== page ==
What Women Really Want: That Brands Stop Making Empty Ads About Empowerment And Discounts

What Women Really Want: That Brands Stop Making Empty Ads About Empowerment And Discounts

Last night, I was speaking to a male friend. One thing led to another and before we knew it, we were talking about teen pregnancies and abortions. We discussed how social stigma leads to several young girls contemplating suicide, several others being shamed by their families, and them being discouraged to ever speak of it. There’s so much weight attached to it and even young, so-called urbane men would probably not consider a formerly pregnant girl as a ‘suitable wife’. It’s a shame and when my friend said, he too, wouldn’t go for it in an arranged marriage, I was shocked. How can someone I know so well be part of the society that is unfair to women? It feels terrible when someone close to you holds a patriarchal mindset and you’d never expect it from them. So excuse me if I don’t get excited about the Women’s day sales across e-commerce platforms, claiming to empower women by offering discounts on cosmetics.

Don’t get me wrong; I love discounts and I love cosmetics. But the commercialisation of Women’s Day has brands trying too hard to sell. There’s literally no difference between women’s right to equality and Christmas because brands tend to take both up similarly.

Depolitisation of women’s day

International Women’s Day was incepted in the early 1900s in countries such as the US, Germany, Russia, and more. India too has been celebrating the day for a remarkably long time. It wasn’t born out of the pressing need for brands and restaurants to paint the town candy pink. Nor was it started so women can be told we need pedicures more than equal pay. International Women’s Day was set into place to remind the world, and fight for our political rights including the right to vote. Apart from that, the day aimed at never ceasing to fight for equality and end gender discrimination. IWD was meant to help us analyse our growth and never forget that a lot more needs to be changed for establishing equilibrium in our society.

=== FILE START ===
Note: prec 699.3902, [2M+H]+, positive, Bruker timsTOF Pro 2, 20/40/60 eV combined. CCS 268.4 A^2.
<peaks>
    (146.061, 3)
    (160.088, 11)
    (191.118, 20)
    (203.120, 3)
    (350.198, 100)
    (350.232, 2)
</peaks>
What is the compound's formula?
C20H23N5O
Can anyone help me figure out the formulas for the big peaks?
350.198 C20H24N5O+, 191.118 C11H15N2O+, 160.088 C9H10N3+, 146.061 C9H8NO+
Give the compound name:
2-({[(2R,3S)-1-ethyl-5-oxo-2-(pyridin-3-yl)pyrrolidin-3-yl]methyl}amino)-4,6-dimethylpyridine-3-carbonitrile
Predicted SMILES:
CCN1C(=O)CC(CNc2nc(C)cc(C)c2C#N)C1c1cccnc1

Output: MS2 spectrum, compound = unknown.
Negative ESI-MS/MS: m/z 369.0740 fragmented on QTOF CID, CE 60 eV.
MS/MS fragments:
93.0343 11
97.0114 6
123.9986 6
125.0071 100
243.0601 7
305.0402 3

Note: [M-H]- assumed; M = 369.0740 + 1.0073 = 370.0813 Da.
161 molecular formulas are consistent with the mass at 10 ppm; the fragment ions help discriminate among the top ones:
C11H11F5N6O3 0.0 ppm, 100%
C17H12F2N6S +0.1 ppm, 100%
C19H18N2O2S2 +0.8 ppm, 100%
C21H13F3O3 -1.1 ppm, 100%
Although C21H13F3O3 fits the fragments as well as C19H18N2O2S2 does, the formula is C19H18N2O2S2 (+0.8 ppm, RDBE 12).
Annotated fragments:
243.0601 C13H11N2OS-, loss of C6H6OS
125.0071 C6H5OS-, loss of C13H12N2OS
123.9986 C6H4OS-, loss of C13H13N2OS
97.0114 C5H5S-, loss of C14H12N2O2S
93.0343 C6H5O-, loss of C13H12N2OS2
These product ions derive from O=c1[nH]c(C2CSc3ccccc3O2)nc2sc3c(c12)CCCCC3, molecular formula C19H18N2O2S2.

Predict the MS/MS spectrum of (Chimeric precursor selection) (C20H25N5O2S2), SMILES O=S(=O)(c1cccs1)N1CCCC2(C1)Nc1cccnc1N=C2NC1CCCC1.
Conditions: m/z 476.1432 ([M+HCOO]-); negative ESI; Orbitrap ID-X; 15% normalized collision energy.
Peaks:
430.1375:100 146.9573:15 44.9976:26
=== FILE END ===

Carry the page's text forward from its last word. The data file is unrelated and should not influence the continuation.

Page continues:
Today, it’s come down to encouraging women to buy cosmetics, go for a spa day, invest in clothing and enjoy a pink beer. The patriarchal commercialisation of Women’s Day is deeply nauseating and systematically deviates us from seeing the real meaning behind the day.

Come March and you are bombarded with promotional texts from salons, gyms, fashion and beauty brands etc. Many go one step ahead and send these to the men instead – telling them to make the women in their lives feel special and valued. How do they do that? Men will be expecting their wives to serve them dinner at the table, mansplain them and douse them in the ramifications of their sexism. But on Women’s Day they can redeem all that by buying them a gift. Yes, because that’s how we feel valued.

Women empowerment or stereotyping?

Today’s consumer is not blind to patriarchy. Gone are the days when you could sell fairness creams without coming across as a brand that encourages discrimination on the basis of skin colour. The consumers are in no mood to take nicely to brands selling men deodorants by promoting them as lady-magnets. On the other hand, an advertisement that comes with a social message is often well-received and the brand is perceived is trustworthy and responsible. Because of the viral nature of these campaigns, woke advertising has become a thing but some brands miserably fail at it.